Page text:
In Texas, all corporations, LLCs, and limited partnerships are required to have a registered agent. This is something you’ll run into during the formation process (see our guide on how to start an LLC in Texas) before filing your Certificate of Formation with the Secretary of State. This is a common requirement among most U.S. states.

A registered agent is an individual who is designated by a business to receive official legal documents on behalf of the business. These documents can include lawsuit papers, important notices, and subpoenas. These Texas registered agents receive such correspondence at a street address in Texas (it can’t be a PO box), which is referred to as the registered office.

State law requires all companies that operate in Texas to utilize a registered agent and office. Even if a business is organized in another state, but has operations in Texas, that business still needs to have a registered agent in Texas. The consequences of not complying with this law may include no longer being able to conduct business in Texas.

What does a registered agent do?

Texas registered agents are responsible for the following duties:

  • They have a physical street address in Texas that is not a PO box, private mailbox, or mail service. In other words, mail delivery must be handed to a person.
  • In addition to maintaining this street address, a person must be available to receive mail during regular business hours.
  • The registered agent receives official mail on behalf of the business and then informs the business owner of any document received, forwarding them to the owner.

Some registered agents will offer other services, like document preparation and filing, or sending reminders when documentation and reports are due.  

Who can be a registered agent in Texas?

One of the main details you need to know when looking for a registered agent in Texas is understanding that a registered agent has to be an individual, meaning in it can’t be an entity. So, your business can’t be your registered agent, but an employee or owner of the business can be, though there are a few reasons you might not want to do that (more on that soon).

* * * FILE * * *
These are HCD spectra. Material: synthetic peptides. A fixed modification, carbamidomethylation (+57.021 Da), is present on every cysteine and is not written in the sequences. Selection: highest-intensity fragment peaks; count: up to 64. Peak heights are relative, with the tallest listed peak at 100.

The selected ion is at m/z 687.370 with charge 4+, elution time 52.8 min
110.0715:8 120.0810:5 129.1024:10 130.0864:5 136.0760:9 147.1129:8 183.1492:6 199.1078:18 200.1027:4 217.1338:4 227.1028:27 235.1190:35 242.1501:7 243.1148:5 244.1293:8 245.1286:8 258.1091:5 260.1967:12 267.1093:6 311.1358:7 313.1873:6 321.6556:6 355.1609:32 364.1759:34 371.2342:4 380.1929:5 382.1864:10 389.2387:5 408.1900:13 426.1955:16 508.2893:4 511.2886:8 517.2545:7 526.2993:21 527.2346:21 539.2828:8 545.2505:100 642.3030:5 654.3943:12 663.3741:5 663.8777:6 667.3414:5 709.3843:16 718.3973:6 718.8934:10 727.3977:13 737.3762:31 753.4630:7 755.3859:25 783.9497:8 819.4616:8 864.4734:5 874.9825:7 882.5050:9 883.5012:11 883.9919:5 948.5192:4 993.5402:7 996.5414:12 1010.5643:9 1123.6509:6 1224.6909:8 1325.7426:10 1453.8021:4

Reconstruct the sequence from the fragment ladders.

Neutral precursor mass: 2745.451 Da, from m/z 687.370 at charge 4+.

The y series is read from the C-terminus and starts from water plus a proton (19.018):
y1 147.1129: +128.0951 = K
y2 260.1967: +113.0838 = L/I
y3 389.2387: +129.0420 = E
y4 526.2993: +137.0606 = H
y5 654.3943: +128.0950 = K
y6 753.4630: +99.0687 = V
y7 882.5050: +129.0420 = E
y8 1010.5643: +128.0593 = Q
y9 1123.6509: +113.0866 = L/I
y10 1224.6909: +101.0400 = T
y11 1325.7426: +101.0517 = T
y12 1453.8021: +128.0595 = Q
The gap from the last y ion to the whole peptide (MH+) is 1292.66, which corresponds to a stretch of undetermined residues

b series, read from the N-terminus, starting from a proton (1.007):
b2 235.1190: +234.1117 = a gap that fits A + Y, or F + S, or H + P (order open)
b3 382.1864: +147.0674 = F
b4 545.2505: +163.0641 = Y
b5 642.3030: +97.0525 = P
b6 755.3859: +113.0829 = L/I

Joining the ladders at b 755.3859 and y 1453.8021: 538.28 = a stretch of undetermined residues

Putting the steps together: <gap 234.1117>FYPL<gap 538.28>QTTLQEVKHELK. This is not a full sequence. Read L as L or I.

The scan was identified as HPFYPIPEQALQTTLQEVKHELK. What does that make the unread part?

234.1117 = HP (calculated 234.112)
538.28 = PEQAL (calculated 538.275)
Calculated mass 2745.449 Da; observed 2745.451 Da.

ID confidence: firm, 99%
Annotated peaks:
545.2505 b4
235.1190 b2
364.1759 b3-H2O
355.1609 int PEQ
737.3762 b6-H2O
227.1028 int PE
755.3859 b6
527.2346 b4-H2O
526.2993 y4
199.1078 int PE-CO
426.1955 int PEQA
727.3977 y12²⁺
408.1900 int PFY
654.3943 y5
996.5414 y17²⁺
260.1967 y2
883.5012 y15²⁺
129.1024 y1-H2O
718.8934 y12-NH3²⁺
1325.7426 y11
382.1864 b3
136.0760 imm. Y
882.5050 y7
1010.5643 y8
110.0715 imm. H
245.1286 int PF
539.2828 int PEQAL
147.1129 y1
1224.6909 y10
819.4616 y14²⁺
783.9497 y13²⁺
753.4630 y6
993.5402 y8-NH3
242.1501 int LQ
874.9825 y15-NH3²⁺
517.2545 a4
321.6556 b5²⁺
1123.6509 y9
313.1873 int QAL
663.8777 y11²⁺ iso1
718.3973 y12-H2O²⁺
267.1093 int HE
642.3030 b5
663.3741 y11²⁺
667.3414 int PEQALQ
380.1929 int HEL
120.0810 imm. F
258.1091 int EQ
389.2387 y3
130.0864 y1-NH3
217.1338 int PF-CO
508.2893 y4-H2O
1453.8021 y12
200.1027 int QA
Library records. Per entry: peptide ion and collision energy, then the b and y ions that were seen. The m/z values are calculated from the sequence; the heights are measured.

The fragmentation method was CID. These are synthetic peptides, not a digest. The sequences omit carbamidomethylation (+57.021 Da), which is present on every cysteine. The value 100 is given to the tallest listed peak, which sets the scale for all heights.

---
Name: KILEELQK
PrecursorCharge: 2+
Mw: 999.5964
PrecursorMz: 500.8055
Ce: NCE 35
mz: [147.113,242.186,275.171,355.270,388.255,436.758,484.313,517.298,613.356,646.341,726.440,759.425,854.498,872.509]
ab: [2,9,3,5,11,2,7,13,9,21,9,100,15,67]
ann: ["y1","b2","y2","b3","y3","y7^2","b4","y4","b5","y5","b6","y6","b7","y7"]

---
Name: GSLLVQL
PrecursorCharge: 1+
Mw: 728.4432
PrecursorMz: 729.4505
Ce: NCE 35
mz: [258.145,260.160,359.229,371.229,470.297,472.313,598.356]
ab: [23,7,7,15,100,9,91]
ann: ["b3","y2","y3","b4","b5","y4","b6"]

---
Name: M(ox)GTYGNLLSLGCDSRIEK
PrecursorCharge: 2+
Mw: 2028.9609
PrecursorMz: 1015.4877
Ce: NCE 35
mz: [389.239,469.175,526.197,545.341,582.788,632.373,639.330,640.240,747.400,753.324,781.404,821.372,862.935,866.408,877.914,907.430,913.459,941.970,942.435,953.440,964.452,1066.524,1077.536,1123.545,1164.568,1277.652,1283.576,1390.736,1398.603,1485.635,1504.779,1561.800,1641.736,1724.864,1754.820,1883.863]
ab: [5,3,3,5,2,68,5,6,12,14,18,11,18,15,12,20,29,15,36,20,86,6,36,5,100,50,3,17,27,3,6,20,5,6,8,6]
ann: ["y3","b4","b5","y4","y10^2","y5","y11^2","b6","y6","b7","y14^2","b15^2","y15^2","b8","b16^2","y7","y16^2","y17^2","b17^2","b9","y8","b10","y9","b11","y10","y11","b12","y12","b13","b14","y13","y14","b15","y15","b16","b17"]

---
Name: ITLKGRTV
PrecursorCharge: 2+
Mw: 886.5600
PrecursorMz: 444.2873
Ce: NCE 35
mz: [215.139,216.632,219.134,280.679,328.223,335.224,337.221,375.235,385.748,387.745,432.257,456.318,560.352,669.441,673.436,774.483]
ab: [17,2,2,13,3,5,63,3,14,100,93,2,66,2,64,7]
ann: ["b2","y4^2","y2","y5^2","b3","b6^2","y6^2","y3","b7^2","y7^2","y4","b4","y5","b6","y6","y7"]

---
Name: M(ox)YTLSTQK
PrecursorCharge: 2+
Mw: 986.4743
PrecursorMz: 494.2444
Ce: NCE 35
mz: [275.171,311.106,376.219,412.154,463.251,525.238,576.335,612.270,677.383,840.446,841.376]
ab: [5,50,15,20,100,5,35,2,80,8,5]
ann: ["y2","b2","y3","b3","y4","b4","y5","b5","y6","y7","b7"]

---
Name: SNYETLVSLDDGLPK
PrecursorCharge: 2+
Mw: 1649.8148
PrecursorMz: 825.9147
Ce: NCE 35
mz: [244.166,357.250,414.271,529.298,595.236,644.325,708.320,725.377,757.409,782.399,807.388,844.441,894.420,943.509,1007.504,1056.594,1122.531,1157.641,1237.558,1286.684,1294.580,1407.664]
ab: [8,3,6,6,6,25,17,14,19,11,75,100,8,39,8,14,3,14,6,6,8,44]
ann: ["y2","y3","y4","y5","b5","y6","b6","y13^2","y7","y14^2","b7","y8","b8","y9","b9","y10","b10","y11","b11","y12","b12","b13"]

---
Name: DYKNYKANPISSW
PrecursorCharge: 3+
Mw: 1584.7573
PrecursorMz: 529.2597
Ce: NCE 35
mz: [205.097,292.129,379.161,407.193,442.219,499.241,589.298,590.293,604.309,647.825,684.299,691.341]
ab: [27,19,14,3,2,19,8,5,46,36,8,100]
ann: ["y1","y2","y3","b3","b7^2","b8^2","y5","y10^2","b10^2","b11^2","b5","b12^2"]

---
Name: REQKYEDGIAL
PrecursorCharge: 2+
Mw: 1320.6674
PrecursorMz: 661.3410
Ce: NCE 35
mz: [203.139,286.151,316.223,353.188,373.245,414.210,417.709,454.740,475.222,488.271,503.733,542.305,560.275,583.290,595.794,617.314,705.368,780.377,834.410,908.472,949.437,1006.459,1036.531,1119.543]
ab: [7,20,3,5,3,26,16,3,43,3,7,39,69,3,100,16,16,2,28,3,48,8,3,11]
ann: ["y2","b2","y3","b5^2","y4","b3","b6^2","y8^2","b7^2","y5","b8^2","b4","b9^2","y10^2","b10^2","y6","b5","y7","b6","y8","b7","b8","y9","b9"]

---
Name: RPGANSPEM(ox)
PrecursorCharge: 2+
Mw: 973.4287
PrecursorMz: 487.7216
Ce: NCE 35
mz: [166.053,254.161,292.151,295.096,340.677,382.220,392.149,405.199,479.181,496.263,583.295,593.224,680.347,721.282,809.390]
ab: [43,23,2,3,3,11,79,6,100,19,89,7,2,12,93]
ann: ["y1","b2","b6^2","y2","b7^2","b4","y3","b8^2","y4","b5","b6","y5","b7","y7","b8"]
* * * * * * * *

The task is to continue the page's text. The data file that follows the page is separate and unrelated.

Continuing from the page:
For Texas, this individual must have a Texas address that mail can be sent to where a person is available during regular business hours to physically receive the mail. The reason this is so important has to do with how legal documentation is tracked, ensuring that it actually is received by the owner of the business.

Next, let’s talk through a few of the reasons you might not want to be your own registered agent.

Can I be my own Texas registered agent?

So technically, yes. As long as you, an individual, fit the basic requirements stated above, you can serve as your own Texas registered agent. There are, however, some specific practical reasons you might not want to.

Cons of being your own registered agent:

  • You’re giving up some privacy when opting to be your own registered agent. In Texas, it’s required that the registered agent’s contact information is publicly available. This is especially inconvenient for someone who works from home.
  • It might just not be practical if you’re running a business that operated in multiple states. Since the registered agent must have an address in the state of operation to receive official state mail, you’d have to have a physical address that’s manned by a person in every state your business operates.
  • A registered agent is really committing themselves to a 9-5 workday, not leaving much room for flexibility. This is especially inconvenient for businesses that don’t operate during regular business hours, like a coffee shop or a construction company.
  • Texas registered agents need to have a thorough understanding of state and federal regulations to ensure your business remains in compliance. If this is something you aren’t familiar with, you’ll need to do your research to costing your business.


Pros of being your own registered agent:

The pros of being your own registered agent include saving costs for hiring an outside registered agent, and also knowing immediately when documents are received. These are details you’ll have to weigh against the cons when deciding whether or not you’ll be your own registered agent.


So what are my options when choosing a registered agent?

Aside from designating yourself as the registered agent for your own business in Texas, you have two other options:

Friend or family member

If you have a friend or family member who is a resident of Texas and meets the registered agent requirements, you can designate them as your Texas registered agent. They would, however, need to be comfortable with their information being publicly listed.

Registered agent service

Registered agent services take registered agent responsibilities off of your plate. Reasons to work with a service rather than taking it on yourself or delegating to a friend or family member include:

  • Not having to worry that regulations and requirements are being met
  • Knowing that sensitive documents are being handled appropriately
  • Making registered agents responsibilities something you simply don’t have to worry about


Final steps for choosing your Texas registered agent

Whoever you choose to be your registered agent, whether that’s a family member or friend, or a service, that individual will need to consent to serve as your registered agent. They can formally do so by filing an Acceptance of Appointment and Consent to Serve as Registered Agent (Form 401-A) either electronically or on written form.

Choosing a registered agent doesn’t have to be complicated. Opting to utilize a registered agent service takes the task off your plate, making it one less thing you have to deal with when starting, managing, and growing your business. Learn more here about how Swyft Filings can serve as your company’s Texas registered agent.